The Seattle Times, Q13 Fox News and King 5 all covered the amazing work the Ironworkers Local 86 crew is doing to brighten the spirits of Seattle Children’s patients. Below are links to each story featuring Julian, 4 and Zac, 16. The story was also featured on the front page of the Seattle Times. To read more about the beam signing, click here.
New names are appearing on our beams every day! Kids (or their family members) can write their first names on paper signs and place them in their room widows; when the ironworkers spot the signs, they paint the children’s names on beams that face the hospital. Read full post »
Members of Ironworkers Local 86 who work on the Building Hope construction site are sharing good wishes with kids on Children’s inpatient units by painting get well messages on beams that are part of the new building’s structure. Kids (or their family members) can write their first names on paper signs and place them in their room widows; when the ironworkers spot the signs, they paint the children’s names on beams that face the hospital (see photo). Read full post »
Waldo and the Sellen construction crew are featured as this week’s “Eric’s Little Heroes” on KOMO-4 News, and the story is also featured on ABC News’ national website! See how these daily Waldo sightings bring joy and a much-needed distraction to patients at Seattle Children’s, and how construction workers get caught up in the fun too! Read full post »
Hi there, Waldo fans! Did you see me today? If you missed me then keep on looking. I’m out there, on the construction site! If you can’t find me, here’s why: you just need to look harder.
I might be anywhere. I could be far to the left, way over to the right, up high or even down low. I might be sitting. Or maybe I’m standing. I’m in the open sometimes, and other times I’m hiding behind things, peeking out. I can be easy to find, or you might have to really search. You’ll always know who I am, with my red and white stripey shirt and matching hat. I come to work every day Monday through Friday, so don’t give up if you don’t see me right away. I’m there, keeping my eyes on things and watching over everyone. Read full post »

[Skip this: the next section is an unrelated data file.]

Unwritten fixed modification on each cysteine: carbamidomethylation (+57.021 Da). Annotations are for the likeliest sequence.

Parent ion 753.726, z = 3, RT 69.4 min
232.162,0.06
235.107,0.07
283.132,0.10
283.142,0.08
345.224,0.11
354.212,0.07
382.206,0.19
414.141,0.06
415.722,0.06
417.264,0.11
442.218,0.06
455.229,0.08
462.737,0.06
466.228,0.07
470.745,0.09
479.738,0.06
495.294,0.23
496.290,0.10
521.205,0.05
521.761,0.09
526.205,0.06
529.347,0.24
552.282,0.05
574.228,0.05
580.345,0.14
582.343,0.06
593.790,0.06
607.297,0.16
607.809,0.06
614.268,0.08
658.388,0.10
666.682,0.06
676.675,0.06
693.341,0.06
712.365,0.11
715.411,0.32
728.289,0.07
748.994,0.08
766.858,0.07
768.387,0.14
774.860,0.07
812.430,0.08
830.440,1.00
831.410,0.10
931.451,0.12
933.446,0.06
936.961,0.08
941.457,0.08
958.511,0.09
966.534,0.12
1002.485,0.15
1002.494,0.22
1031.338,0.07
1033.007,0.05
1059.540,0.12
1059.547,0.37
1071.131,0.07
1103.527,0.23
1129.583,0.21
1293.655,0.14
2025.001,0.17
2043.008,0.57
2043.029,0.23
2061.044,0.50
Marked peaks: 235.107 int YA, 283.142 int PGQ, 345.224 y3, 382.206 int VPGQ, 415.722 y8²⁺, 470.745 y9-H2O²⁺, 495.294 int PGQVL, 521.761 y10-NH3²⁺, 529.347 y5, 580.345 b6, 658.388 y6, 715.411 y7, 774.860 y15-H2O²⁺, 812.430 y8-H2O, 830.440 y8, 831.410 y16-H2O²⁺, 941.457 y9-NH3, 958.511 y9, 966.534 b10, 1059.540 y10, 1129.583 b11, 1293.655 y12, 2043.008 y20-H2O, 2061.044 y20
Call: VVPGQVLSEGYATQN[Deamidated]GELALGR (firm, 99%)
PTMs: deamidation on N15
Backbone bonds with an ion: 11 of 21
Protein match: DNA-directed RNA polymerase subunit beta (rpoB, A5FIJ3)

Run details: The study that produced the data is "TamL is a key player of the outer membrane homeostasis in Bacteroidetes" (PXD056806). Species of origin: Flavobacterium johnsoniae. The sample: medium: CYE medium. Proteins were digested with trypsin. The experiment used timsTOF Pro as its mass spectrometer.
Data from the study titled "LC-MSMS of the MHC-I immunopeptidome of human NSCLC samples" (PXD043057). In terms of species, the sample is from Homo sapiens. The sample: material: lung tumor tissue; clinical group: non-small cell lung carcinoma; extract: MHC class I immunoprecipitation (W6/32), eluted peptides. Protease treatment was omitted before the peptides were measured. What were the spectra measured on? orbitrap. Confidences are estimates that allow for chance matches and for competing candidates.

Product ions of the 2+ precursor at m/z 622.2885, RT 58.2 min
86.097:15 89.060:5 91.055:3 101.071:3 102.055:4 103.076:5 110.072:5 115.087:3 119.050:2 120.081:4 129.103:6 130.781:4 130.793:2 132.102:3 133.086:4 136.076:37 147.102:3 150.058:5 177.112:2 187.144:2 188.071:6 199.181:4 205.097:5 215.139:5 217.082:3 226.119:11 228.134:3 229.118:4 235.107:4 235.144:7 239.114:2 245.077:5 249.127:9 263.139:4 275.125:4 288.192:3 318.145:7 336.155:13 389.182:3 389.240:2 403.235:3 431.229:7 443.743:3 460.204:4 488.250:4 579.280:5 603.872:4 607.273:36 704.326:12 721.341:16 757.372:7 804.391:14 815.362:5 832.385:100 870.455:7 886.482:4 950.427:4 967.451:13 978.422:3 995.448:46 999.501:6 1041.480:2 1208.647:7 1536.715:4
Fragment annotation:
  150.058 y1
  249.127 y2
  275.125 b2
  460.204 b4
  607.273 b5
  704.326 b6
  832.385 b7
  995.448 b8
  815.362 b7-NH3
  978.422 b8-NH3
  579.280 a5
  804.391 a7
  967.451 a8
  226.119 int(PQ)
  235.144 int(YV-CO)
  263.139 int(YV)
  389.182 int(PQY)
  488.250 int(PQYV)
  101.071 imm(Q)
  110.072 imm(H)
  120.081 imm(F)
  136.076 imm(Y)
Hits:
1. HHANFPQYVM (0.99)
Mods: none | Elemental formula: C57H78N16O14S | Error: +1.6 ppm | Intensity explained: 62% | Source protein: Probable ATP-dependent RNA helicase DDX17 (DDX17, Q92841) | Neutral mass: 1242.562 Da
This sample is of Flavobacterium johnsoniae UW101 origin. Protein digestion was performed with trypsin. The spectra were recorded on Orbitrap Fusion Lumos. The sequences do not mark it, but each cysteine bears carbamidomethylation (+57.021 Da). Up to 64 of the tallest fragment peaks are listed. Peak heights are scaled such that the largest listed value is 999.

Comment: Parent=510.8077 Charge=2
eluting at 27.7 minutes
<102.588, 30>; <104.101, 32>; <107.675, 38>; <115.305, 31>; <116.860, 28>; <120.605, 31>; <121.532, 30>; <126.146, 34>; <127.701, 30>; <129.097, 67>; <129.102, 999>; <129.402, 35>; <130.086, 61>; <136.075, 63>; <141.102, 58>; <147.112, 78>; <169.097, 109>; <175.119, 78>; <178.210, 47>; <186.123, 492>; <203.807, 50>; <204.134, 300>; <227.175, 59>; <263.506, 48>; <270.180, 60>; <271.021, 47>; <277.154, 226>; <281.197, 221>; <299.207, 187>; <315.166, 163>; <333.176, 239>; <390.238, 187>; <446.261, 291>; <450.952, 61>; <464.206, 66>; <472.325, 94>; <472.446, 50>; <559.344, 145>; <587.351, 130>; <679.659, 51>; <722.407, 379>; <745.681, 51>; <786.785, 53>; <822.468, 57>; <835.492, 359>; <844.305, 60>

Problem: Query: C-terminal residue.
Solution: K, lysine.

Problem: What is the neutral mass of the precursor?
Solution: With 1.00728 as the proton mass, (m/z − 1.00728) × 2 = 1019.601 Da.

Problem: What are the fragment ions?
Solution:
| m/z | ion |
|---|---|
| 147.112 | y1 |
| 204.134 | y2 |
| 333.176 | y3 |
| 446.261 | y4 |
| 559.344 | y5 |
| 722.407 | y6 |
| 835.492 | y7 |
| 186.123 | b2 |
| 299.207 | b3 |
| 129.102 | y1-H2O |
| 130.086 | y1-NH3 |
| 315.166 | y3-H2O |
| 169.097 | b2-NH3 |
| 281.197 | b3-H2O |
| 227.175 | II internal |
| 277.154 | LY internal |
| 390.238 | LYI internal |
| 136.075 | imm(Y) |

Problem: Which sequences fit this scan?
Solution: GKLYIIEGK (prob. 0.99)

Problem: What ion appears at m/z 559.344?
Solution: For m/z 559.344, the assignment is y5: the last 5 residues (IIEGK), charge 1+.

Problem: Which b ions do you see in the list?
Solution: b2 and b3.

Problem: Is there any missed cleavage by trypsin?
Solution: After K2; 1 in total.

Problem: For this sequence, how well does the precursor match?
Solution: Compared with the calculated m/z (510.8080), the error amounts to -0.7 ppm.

You can never be sure where and when Waldo will pop up, but he’s always in the most interesting places at the most interesting times. Last week, he made a special appearance at the festivities to name our tower crane “Pagasa”. How did he get up all the way up there? We don’t know, and Waldo won’t tell!
Q13 was on-site yesterday for our Name the Crane Ceremony. Four year-old Seattle Children’s patient Jonathan, won the “Name the Crane” contest and got to meet the “Building Hope” construction site crane operator. He also saw his winning name revealed on large banners fixed to the tower crane overlooking the construction site. The crane’s new name is “Pagasa,” which means “Hope” in Tagalog, a Filipino dialect. Watch the coverage here.
The winners of the Name the Crane contest were honored at a July 19 ceremony held near the construction site. Jonathan, age 4, received first place for his entry Pagasa, which means “hope” in Tagalog, a Filipino dialect, and is pronounced pug-ah-sa’. According to Jonathan, Seattle Children’s is building a ‘high-high-high-in-the-sky building of hope”, so that’s what we should call it!
Jonathan received a replica of the crane and a Children’s fleece, and a visit with the crane operator and a few of the Sellen construction team crew members. Read full post »
Gary Boyd is an ironworker for RPM Steel, one of the companies working with the Sellen Construction team to bring hope – and our new hospital – to life. After learning how much hospital patients and staff enjoyed looking for Waldo, he decided to become a Walking Waldo and add to the fun. We caught up with Gary to find out more.
Q. Hi Gary, how did you get started as Walking Waldo?
A. After I started on this job, my wife saw the news report about the Where’s Waldo? that moves around the construction and thought it would be fun to get a couple of costumes and have some of the guys wear them while they work.
Our Seattle Children’s Hospital construction crane needs a name. Can you help?
Children’s is building additional room to serve the region’s growing number of pediatric patients. To continue to raise visibility about this effort called ‘Building Hope’ and offer a fun opportunity for our patients and families, the hospital is conducting a construction crane naming contest!
Seattle Children’s provides healthcare for the special needs of children regardless of race, color, creed, national origin, religion, sex (gender), sexual orientation or disability. Financial assistance for medically necessary services is based on family income and hospital resources and is provided to children under age 21 whose primary residence is in Washington, Alaska, Montana or Idaho.